Under the Phoenix Tree ///
This project is named after the beautiful delonix regis, also known in Chinese as the phoenix tree or 鳳凰樹. It blooms bright red flowers all over Taiwan at the start of the summer and end of the school year.
As a child, I cared very little about the idea of family history. “Asian”, “Chinese”, and “Taiwanese” were linguistic and cultural labels that separated me from being a true American. Rather, I consciously distanced myself from them because I wanted to assert my individuality in a sea of stereotypes. Growing up in a household where the cultures converged and collided was not only a source of joy and excitement, but of tension and confusion. I am too American, mentally and behaviorally, to ever belong in Taiwan, yet I am too “Asian,” physically and culturally, to fully call myself American. Having one foot in each world was to exist in the in-between; to inhabit the space between two cultures is to belong to neither. It was easier to simply ignore this other half.
But by doing so, I had gradually distanced my life away from the lives of my family. Half of my extended family lives in America while the other half lives in Taiwan. The physical distance and language barriers have made it difficult throughout the years to maintain strong ties and before video chatting it was rare to see one another. Conversations were brief and shallow; they rarely stretched past “how are you” and “work hard in school.” Taiwan was a peripherally detail, just a name of a place where my parents were from. I had visited a few times in the past, but never to understand the country in a historical and personal sense, but as a formality.
As I began to grow older and confront questions surrounding identity, I realized that I was missing a piece. During the month of June 2015 I returned to Taiwan because I wanted to learn about the second half of my culture I had disregarded while growing up in America. That perhaps, by learning about the stories of my family, I could find some answers to questions I had about my own identity. But before I could answer my own questions, I was curious about the lives of my parents: their birthplace, their walks to school, their joys, their sorrows, and their lives before they became a mother and father.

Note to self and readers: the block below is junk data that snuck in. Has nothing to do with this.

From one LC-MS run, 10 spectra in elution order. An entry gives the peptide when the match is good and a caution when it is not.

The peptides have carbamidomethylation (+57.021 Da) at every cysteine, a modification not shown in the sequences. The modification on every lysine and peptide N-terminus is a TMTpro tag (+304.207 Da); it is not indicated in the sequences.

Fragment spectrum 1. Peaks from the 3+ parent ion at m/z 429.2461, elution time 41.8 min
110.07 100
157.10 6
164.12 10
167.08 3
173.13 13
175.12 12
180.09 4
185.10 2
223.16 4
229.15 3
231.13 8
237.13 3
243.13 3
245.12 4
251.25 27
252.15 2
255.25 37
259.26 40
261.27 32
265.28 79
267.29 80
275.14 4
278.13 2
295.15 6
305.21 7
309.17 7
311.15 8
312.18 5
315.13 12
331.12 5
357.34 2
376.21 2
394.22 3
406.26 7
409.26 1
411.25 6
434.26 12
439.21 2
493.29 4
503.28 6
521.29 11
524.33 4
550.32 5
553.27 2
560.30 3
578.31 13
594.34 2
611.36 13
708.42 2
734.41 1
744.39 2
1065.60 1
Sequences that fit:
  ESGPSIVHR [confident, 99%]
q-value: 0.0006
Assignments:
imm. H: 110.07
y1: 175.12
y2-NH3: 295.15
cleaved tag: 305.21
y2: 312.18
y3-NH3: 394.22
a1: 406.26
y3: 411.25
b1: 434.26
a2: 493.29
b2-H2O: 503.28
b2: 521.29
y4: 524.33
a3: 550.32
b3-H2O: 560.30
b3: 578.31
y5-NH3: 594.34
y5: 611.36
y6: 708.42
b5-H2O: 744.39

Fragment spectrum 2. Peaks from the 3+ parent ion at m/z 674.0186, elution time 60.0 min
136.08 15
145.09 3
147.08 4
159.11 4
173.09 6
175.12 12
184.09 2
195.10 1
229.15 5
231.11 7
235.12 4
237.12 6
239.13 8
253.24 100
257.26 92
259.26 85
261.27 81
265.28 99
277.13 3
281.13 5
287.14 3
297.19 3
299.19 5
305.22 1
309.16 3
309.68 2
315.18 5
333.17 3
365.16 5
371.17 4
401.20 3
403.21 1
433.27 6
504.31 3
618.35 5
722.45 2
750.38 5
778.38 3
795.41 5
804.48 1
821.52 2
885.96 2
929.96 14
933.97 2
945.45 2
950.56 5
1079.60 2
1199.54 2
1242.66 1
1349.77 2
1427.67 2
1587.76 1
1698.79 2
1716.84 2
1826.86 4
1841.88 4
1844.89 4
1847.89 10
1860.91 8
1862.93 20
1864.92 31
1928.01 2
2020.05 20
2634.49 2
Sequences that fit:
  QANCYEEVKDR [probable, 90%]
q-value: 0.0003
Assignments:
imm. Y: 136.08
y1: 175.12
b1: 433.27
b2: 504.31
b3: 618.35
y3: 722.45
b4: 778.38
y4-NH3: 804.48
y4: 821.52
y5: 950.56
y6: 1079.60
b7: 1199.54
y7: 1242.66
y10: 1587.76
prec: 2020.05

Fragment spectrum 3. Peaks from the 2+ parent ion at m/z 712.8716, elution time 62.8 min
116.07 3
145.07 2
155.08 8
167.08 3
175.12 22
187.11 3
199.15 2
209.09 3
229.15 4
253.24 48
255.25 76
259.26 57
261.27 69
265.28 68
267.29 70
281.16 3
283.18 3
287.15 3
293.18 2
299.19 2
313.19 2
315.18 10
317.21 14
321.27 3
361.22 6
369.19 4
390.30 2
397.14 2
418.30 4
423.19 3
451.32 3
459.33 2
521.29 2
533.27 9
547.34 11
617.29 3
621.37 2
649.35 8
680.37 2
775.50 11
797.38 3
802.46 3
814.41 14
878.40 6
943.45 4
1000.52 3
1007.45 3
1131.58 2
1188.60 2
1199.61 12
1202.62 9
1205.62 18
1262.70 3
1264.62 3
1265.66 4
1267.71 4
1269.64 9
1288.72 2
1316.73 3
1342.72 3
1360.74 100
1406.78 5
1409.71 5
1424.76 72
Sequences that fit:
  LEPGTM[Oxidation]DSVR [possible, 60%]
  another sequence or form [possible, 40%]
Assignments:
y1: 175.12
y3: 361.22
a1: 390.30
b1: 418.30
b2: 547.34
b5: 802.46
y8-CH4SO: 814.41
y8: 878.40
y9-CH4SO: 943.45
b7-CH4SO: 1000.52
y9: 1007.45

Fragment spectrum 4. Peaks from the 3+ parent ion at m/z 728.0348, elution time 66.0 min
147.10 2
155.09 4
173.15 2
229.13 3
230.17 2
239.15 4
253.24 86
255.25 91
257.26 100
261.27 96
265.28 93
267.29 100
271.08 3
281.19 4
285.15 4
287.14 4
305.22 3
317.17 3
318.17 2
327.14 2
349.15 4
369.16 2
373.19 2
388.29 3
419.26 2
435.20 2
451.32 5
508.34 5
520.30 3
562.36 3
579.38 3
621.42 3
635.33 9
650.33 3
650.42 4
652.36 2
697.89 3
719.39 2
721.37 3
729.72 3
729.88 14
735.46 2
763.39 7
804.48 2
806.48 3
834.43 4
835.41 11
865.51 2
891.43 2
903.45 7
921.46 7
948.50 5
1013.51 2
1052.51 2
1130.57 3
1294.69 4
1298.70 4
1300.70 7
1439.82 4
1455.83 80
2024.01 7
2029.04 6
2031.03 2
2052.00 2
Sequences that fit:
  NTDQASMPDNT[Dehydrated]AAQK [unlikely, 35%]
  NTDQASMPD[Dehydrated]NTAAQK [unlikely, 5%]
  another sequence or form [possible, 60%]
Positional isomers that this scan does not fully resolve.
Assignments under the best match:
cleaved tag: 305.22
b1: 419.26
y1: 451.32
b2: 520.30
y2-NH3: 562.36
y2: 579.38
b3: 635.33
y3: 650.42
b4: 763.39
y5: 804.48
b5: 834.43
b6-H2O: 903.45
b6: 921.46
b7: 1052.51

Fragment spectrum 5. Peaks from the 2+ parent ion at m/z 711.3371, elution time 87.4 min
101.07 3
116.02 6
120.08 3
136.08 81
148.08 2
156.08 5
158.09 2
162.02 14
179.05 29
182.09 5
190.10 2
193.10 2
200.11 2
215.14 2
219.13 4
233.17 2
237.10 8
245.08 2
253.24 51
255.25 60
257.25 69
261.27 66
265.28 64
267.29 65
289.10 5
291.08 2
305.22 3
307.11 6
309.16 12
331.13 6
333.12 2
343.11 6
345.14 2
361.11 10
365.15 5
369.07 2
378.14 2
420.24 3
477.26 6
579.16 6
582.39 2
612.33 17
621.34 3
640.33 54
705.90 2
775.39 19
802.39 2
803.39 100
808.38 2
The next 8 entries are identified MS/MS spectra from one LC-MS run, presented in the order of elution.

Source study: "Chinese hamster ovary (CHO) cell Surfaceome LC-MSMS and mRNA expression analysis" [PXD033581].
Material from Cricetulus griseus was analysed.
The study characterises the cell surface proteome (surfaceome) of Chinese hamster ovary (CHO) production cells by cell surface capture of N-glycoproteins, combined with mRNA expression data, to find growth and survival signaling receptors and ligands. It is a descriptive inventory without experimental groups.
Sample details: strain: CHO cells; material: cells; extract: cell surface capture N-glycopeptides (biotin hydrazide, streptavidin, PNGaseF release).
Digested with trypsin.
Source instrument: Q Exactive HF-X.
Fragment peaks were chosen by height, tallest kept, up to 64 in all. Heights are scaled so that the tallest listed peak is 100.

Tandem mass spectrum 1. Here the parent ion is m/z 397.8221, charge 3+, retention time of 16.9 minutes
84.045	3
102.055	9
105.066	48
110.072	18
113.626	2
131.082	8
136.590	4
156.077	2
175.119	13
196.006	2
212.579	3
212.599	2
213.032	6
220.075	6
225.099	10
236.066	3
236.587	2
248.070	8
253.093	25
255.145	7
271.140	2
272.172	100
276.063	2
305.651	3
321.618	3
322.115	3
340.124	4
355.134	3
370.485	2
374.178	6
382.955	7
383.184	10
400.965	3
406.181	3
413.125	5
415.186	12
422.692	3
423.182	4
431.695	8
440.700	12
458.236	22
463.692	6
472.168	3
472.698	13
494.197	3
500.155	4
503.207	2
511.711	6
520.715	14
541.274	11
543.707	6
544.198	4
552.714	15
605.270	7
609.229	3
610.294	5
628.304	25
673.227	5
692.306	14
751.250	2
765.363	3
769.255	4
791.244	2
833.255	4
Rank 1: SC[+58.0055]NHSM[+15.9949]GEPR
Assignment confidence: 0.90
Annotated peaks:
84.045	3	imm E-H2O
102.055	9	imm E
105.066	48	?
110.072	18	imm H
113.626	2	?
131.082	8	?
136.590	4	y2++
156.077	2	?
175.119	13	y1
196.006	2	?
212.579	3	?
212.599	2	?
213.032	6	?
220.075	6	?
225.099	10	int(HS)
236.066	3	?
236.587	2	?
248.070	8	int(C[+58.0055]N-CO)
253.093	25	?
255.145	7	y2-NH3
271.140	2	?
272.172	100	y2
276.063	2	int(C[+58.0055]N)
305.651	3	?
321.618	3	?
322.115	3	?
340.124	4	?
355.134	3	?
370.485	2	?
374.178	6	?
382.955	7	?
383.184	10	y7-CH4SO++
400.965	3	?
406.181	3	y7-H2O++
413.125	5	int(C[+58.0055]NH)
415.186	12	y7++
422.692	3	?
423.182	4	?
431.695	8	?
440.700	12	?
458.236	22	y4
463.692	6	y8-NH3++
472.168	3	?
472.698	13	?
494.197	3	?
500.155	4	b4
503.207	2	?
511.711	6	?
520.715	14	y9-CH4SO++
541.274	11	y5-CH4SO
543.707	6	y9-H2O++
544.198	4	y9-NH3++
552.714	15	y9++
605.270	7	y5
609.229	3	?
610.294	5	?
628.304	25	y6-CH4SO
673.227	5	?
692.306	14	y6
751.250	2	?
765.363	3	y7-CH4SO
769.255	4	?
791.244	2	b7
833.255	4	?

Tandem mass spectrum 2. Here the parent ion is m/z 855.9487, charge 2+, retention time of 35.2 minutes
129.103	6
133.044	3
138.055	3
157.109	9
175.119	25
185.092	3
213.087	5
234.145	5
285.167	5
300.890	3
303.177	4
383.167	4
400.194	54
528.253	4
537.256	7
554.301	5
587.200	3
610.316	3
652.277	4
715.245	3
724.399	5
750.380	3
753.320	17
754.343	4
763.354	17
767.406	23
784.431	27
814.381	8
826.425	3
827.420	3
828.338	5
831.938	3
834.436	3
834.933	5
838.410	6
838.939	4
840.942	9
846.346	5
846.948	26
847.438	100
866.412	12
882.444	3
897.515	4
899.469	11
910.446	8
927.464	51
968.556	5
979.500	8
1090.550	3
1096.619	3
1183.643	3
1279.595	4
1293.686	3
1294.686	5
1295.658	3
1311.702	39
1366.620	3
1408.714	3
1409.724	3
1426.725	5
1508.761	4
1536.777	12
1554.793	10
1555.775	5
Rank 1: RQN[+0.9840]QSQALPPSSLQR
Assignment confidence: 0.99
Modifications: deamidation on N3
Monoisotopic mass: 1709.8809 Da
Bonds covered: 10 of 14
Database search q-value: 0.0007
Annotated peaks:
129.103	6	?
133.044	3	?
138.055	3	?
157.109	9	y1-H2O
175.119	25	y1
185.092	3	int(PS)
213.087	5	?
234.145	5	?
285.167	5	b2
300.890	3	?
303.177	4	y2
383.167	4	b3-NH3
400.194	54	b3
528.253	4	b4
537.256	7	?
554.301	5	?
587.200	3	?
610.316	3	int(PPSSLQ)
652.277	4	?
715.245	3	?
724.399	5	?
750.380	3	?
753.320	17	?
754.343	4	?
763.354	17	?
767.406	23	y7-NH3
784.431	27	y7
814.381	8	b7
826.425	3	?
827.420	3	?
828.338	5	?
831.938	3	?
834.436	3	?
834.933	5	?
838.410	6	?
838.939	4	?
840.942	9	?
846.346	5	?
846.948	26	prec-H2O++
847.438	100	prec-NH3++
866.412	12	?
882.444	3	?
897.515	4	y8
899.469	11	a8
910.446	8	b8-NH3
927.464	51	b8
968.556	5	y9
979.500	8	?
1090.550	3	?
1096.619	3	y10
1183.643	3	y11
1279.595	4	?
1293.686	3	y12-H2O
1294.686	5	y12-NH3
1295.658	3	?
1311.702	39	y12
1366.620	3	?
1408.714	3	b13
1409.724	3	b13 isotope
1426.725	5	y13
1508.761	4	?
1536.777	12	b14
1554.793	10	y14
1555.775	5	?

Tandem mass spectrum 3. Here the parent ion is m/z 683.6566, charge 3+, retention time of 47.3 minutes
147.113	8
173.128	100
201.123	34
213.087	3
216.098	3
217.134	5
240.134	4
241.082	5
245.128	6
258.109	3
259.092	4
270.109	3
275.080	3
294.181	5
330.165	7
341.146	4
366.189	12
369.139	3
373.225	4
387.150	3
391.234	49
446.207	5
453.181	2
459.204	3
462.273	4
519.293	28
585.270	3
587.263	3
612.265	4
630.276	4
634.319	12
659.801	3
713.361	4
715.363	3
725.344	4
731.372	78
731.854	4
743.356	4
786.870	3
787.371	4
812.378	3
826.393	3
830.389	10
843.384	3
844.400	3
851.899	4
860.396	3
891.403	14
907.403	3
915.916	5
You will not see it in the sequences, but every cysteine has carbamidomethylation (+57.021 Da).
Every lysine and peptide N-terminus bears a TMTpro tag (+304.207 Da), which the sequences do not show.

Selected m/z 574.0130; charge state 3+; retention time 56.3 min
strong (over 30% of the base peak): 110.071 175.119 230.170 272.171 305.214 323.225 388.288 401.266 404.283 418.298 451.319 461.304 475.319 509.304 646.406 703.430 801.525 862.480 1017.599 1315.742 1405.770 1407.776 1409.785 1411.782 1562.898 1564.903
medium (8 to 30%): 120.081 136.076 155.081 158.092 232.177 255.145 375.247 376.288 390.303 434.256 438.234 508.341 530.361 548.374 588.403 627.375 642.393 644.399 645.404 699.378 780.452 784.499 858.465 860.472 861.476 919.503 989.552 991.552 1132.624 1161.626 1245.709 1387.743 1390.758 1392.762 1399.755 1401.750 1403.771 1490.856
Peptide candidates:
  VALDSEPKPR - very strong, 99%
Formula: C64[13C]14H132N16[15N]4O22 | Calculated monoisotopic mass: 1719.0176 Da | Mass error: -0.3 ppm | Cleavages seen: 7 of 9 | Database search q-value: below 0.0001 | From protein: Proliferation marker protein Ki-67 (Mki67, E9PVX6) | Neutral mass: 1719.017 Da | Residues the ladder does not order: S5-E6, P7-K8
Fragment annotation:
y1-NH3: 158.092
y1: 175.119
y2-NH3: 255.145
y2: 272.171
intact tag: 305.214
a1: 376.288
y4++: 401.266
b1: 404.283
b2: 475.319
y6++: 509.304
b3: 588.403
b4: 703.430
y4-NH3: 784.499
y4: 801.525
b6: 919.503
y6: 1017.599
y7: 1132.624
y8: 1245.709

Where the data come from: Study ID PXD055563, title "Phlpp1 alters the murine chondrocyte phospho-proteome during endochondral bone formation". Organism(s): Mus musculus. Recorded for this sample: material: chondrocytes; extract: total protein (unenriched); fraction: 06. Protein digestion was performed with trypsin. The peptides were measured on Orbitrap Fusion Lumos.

The story goes as follows: My grandparents are from Sichuan and Hunan, China and arrived in Taiwan with the Kuomintang in 1949. One settled in Tainan, the south, and the other settled in Hualien, the east. On both sides, they had six and five children. My parents were born and raised in Taiwan and moved to the United States in the 1980s, where they met in college. I was born and raised in New Jersey with my sister and a whole host of cousins.
I found piles of old negatives from my mother and father’s family archives tracing their childhood to young adulthood in the countryside of Taiwan. They were striking symbols of the passage of time, they served not only as nostalgic reminders of the past but were evidence of a life lived. These old negatives breached the vast distances of place and time that had previously separated my life from theirs. The photographs in this book trace my journey back to the country of my parents and the beginning of an understanding of what it means to be the daughter of immigrants.